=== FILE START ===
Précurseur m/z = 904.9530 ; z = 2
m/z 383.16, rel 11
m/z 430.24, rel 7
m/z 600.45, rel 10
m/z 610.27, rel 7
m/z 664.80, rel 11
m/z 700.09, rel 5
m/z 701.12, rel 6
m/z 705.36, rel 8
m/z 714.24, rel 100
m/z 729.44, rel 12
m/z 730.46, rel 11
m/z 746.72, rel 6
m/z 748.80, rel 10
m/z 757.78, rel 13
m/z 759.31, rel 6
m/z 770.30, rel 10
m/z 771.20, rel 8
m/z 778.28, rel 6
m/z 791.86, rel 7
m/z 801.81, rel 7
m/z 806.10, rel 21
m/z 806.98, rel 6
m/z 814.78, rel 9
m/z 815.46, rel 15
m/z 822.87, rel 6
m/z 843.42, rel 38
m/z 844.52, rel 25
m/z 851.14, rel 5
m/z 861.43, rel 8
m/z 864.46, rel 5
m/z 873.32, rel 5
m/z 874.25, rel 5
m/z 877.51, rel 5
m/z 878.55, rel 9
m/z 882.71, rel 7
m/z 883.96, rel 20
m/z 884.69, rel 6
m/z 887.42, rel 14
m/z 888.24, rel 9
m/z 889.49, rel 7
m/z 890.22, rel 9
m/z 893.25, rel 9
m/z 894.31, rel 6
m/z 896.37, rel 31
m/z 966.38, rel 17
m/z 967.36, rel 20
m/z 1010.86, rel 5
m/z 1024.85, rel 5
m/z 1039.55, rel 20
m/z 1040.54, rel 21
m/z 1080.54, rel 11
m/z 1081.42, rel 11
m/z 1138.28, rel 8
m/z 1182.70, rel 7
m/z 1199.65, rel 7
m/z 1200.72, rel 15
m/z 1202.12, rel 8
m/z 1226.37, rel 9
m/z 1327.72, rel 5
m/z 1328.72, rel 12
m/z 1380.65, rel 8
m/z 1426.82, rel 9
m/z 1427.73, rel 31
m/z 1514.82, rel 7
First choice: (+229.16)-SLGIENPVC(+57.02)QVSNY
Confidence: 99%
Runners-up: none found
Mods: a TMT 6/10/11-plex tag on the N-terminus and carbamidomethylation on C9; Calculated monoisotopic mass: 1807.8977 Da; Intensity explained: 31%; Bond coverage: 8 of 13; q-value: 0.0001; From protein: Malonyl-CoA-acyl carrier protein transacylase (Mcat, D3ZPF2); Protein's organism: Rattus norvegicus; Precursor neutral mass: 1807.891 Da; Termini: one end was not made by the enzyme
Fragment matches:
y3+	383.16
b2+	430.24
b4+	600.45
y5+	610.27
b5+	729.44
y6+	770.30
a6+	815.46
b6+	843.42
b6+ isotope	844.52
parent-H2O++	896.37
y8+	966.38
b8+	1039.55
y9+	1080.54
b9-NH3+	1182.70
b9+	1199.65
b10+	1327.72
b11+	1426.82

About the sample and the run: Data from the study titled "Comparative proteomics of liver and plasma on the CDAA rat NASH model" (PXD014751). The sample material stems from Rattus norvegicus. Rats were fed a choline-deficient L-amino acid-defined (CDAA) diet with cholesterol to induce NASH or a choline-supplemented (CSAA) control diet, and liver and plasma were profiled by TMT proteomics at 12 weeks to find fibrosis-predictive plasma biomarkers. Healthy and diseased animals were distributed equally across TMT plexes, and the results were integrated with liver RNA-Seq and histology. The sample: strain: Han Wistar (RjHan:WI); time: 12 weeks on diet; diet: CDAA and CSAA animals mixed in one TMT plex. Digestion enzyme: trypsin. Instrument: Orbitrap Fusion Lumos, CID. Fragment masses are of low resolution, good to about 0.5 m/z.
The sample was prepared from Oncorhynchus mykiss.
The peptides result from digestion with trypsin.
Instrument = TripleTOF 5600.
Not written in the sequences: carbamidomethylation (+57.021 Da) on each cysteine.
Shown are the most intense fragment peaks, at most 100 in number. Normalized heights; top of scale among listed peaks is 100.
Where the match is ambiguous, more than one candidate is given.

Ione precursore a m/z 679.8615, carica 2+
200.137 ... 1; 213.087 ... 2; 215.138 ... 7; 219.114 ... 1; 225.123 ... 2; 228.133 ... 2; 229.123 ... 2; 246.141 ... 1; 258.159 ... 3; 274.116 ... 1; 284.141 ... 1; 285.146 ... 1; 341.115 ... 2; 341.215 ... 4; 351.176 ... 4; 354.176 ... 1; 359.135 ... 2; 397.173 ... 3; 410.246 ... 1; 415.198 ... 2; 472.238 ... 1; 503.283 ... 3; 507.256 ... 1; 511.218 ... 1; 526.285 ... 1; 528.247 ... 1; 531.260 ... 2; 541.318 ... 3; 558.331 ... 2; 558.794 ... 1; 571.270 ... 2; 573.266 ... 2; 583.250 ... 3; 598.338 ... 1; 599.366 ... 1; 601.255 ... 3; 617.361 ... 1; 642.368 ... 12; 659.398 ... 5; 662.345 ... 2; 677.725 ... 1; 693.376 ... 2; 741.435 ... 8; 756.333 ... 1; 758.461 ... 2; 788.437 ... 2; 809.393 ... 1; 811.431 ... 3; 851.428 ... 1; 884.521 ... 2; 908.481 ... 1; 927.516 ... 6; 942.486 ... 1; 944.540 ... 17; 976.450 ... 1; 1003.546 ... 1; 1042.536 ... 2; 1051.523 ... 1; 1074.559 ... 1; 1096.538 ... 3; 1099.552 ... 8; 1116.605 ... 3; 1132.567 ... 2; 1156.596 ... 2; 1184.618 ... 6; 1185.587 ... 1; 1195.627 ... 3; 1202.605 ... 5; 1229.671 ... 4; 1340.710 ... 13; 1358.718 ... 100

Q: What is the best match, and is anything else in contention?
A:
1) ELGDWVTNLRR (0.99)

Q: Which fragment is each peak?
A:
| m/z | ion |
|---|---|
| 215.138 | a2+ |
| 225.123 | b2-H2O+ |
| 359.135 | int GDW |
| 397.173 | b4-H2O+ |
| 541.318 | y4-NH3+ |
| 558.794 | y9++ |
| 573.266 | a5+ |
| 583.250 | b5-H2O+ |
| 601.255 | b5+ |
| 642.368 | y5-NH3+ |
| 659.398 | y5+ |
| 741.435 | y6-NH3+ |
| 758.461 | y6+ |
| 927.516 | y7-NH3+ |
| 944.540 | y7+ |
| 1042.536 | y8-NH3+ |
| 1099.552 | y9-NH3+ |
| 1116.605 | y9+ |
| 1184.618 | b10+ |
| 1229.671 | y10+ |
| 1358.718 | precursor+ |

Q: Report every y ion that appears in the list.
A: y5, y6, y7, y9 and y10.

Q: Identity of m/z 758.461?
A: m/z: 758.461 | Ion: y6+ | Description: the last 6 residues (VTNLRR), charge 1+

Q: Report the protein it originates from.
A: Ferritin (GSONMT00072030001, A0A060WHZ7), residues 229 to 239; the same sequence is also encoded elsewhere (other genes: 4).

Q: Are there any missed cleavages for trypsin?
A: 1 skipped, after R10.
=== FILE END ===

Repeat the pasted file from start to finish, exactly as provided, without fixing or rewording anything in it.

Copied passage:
Précurseur m/z = 904.9530 ; z = 2
m/z 383.16, rel 11
m/z 430.24, rel 7
m/z 600.45, rel 10
m/z 610.27, rel 7
m/z 664.80, rel 11
m/z 700.09, rel 5
m/z 701.12, rel 6
m/z 705.36, rel 8
m/z 714.24, rel 100
m/z 729.44, rel 12
m/z 730.46, rel 11
m/z 746.72, rel 6
m/z 748.80, rel 10
m/z 757.78, rel 13
m/z 759.31, rel 6
m/z 770.30, rel 10
m/z 771.20, rel 8
m/z 778.28, rel 6
m/z 791.86, rel 7
m/z 801.81, rel 7
m/z 806.10, rel 21
m/z 806.98, rel 6
m/z 814.78, rel 9
m/z 815.46, rel 15
m/z 822.87, rel 6
m/z 843.42, rel 38
m/z 844.52, rel 25
m/z 851.14, rel 5
m/z 861.43, rel 8
m/z 864.46, rel 5
m/z 873.32, rel 5
m/z 874.25, rel 5
m/z 877.51, rel 5
m/z 878.55, rel 9
m/z 882.71, rel 7
m/z 883.96, rel 20
m/z 884.69, rel 6
m/z 887.42, rel 14
m/z 888.24, rel 9
m/z 889.49, rel 7
m/z 890.22, rel 9
m/z 893.25, rel 9
m/z 894.31, rel 6
m/z 896.37, rel 31
m/z 966.38, rel 17
m/z 967.36, rel 20
m/z 1010.86, rel 5
m/z 1024.85, rel 5
m/z 1039.55, rel 20
m/z 1040.54, rel 21
m/z 1080.54, rel 11
m/z 1081.42, rel 11
m/z 1138.28, rel 8
m/z 1182.70, rel 7
m/z 1199.65, rel 7
m/z 1200.72, rel 15
m/z 1202.12, rel 8
m/z 1226.37, rel 9
m/z 1327.72, rel 5
m/z 1328.72, rel 12
m/z 1380.65, rel 8
m/z 1426.82, rel 9
m/z 1427.73, rel 31
m/z 1514.82, rel 7
First choice: (+229.16)-SLGIENPVC(+57.02)QVSNY
Confidence: 99%
Runners-up: none found
Mods: a TMT 6/10/11-plex tag on the N-terminus and carbamidomethylation on C9; Calculated monoisotopic mass: 1807.8977 Da; Intensity explained: 31%; Bond coverage: 8 of 13; q-value: 0.0001; From protein: Malonyl-CoA-acyl carrier protein transacylase (Mcat, D3ZPF2); Protein's organism: Rattus norvegicus; Precursor neutral mass: 1807.891 Da; Termini: one end was not made by the enzyme
Fragment matches:
y3+	383.16
b2+	430.24
b4+	600.45
y5+	610.27
b5+	729.44
y6+	770.30
a6+	815.46
b6+	843.42
b6+ isotope	844.52
parent-H2O++	896.37
y8+	966.38
b8+	1039.55
y9+	1080.54
b9-NH3+	1182.70
b9+	1199.65
b10+	1327.72
b11+	1426.82

About the sample and the run: Data from the study titled "Comparative proteomics of liver and plasma on the CDAA rat NASH model" (PXD014751). The sample material stems from Rattus norvegicus. Rats were fed a choline-deficient L-amino acid-defined (CDAA) diet with cholesterol to induce NASH or a choline-supplemented (CSAA) control diet, and liver and plasma were profiled by TMT proteomics at 12 weeks to find fibrosis-predictive plasma biomarkers. Healthy and diseased animals were distributed equally across TMT plexes, and the results were integrated with liver RNA-Seq and histology. The sample: strain: Han Wistar (RjHan:WI); time: 12 weeks on diet; diet: CDAA and CSAA animals mixed in one TMT plex. Digestion enzyme: trypsin. Instrument: Orbitrap Fusion Lumos, CID. Fragment masses are of low resolution, good to about 0.5 m/z.
The sample was prepared from Oncorhynchus mykiss.
The peptides result from digestion with trypsin.
Instrument = TripleTOF 5600.
Not written in the sequences: carbamidomethylation (+57.021 Da) on each cysteine.
Shown are the most intense fragment peaks, at most 100 in number. Normalized heights; top of scale among listed peaks is 100.
Where the match is ambiguous, more than one candidate is given.

Ione precursore a m/z 679.8615, carica 2+
200.137 ... 1; 213.087 ... 2; 215.138 ... 7; 219.114 ... 1; 225.123 ... 2; 228.133 ... 2; 229.123 ... 2; 246.141 ... 1; 258.159 ... 3; 274.116 ... 1; 284.141 ... 1; 285.146 ... 1; 341.115 ... 2; 341.215 ... 4; 351.176 ... 4; 354.176 ... 1; 359.135 ... 2; 397.173 ... 3; 410.246 ... 1; 415.198 ... 2; 472.238 ... 1; 503.283 ... 3; 507.256 ... 1; 511.218 ... 1; 526.285 ... 1; 528.247 ... 1; 531.260 ... 2; 541.318 ... 3; 558.331 ... 2; 558.794 ... 1; 571.270 ... 2; 573.266 ... 2; 583.250 ... 3; 598.338 ... 1; 599.366 ... 1; 601.255 ... 3; 617.361 ... 1; 642.368 ... 12; 659.398 ... 5; 662.345 ... 2; 677.725 ... 1; 693.376 ... 2; 741.435 ... 8; 756.333 ... 1; 758.461 ... 2; 788.437 ... 2; 809.393 ... 1; 811.431 ... 3; 851.428 ... 1; 884.521 ... 2; 908.481 ... 1; 927.516 ... 6; 942.486 ... 1; 944.540 ... 17; 976.450 ... 1; 1003.546 ... 1; 1042.536 ... 2; 1051.523 ... 1; 1074.559 ... 1; 1096.538 ... 3; 1099.552 ... 8; 1116.605 ... 3; 1132.567 ... 2; 1156.596 ... 2; 1184.618 ... 6; 1185.587 ... 1; 1195.627 ... 3; 1202.605 ... 5; 1229.671 ... 4; 1340.710 ... 13; 1358.718 ... 100

Q: What is the best match, and is anything else in contention?
A:
1) ELGDWVTNLRR (0.99)

Q: Which fragment is each peak?
A:
| m/z | ion |
|---|---|
| 215.138 | a2+ |
| 225.123 | b2-H2O+ |
| 359.135 | int GDW |
| 397.173 | b4-H2O+ |
| 541.318 | y4-NH3+ |
| 558.794 | y9++ |
| 573.266 | a5+ |
| 583.250 | b5-H2O+ |
| 601.255 | b5+ |
| 642.368 | y5-NH3+ |
| 659.398 | y5+ |
| 741.435 | y6-NH3+ |
| 758.461 | y6+ |
| 927.516 | y7-NH3+ |
| 944.540 | y7+ |
| 1042.536 | y8-NH3+ |
| 1099.552 | y9-NH3+ |
| 1116.605 | y9+ |
| 1184.618 | b10+ |
| 1229.671 | y10+ |
| 1358.718 | precursor+ |

Q: Report every y ion that appears in the list.
A: y5, y6, y7, y9 and y10.

Q: Identity of m/z 758.461?
A: m/z: 758.461 | Ion: y6+ | Description: the last 6 residues (VTNLRR), charge 1+

Q: Report the protein it originates from.
A: Ferritin (GSONMT00072030001, A0A060WHZ7), residues 229 to 239; the same sequence is also encoded elsewhere (other genes: 4).

Q: Are there any missed cleavages for trypsin?
A: 1 skipped, after R10.